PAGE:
Across the board, we find, when it comes to stuff, the question of value is paramount. She waits and waits, that nice old lady on Antiques Roadshow, her eyeballs hot with avarice, while the burbling expert appraises her brooch or ivory-inlaid boxlet or whatever. Even the valueless has value to its owner. The hoarder stands in his front yard, sullen and spaced-out, as the guy from 1‑800‑GOT-JUNK? holds up the broken lampshade and says, “How about this here? Can we throw this out?” Well, can we? Probably not, because the lampshade, like the brooch and the boxlet, has its own obscure provenance, and its own moldy meanings.
Hoarders (unaccountably discontinued; we await its renewal) is at the abominable extreme of the pawn and storage shows: Two hoarders an episode, each immiserated in stuff and suffering the clinical attentions of a new priesthood of shrinks, junk-disposers, and professional organizers—stuff-exorcists. The hoards, the “hoarded out” homes, are beyond description: unholy, brain-defeating messes. This is the point of a hoard, it seems—you can’t get your head around it. “If I can’t do anything,” mumbles a hoarder named Manuel, deep in the decades-old Christmas stocking of despair, “why should I even try? So many years of trying to clean up and failing.”
It’s tempting to salute the hoarders, to hail their glorious rebellion against hygiene and order, their bastard installations, the seething fecundity of their hoard-mountains. To sleep on a pile of Esquire magazines from the ’70s: cool! But it’s not cool. Child Protective Services is coming to take your grandchildren away. Your wife wants to leave you. A hoard, it turns out, is dysfunction materialized: the silt of your psyche seeps into the world and becomes your overwhelmed and rat-hospitable kitchen.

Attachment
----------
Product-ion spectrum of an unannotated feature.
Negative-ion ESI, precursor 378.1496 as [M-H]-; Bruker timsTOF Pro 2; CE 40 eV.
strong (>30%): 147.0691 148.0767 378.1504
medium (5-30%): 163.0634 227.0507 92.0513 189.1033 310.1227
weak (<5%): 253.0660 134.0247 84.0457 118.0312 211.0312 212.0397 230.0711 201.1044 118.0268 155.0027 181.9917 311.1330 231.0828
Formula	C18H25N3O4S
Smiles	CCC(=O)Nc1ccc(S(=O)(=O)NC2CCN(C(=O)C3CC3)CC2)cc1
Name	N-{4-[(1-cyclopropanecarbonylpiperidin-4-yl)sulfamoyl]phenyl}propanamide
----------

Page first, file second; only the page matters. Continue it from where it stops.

“I must lie down where all the ladders start / In the foul rag and bone shop of the heart.” So wrote W. B. Yeats, upon returning (I like to imagine) from an unsuccessful attempt to pawn one of Madame Blavatsky’s crystal balls. But the writer with the best, which is to say the loosest, grip on stuff is America’s own Stanley Elkin, who was the son of a traveling costume-jewelry salesman. Elkin (1930–95) was a stuff-devotee, properly in love with the science of low-end turnover. There was stuff in his writing style—piled-on clauses, straggling bundles of significance—and his books are a stuff-study of their own: you can nearly always find two or three of them in a used-book store, clustering there, persisting, peddling themselves hardily through the half-life of Elkin’s reputation. His 1967 novel, A Bad Man, gave us Isidore Feldman, a midwestern, metaphysical trafficker-in-everything: “I just blew in on the trade winds, and I’m hot see, and dusty see, and I’m smelling of profit and smelling of loss, and it’s heady stuff, heady.” After one raving, ecstatic sell-off, Isidore finds himself without goods and without customers. It’s all gone, all sold. But he’s not satisfied. “What’s to be done with the unsalable thing?” he sadly asks. His small son wants to know: What is it? What is the unsalable thing? Says the salesman: “It’s me.”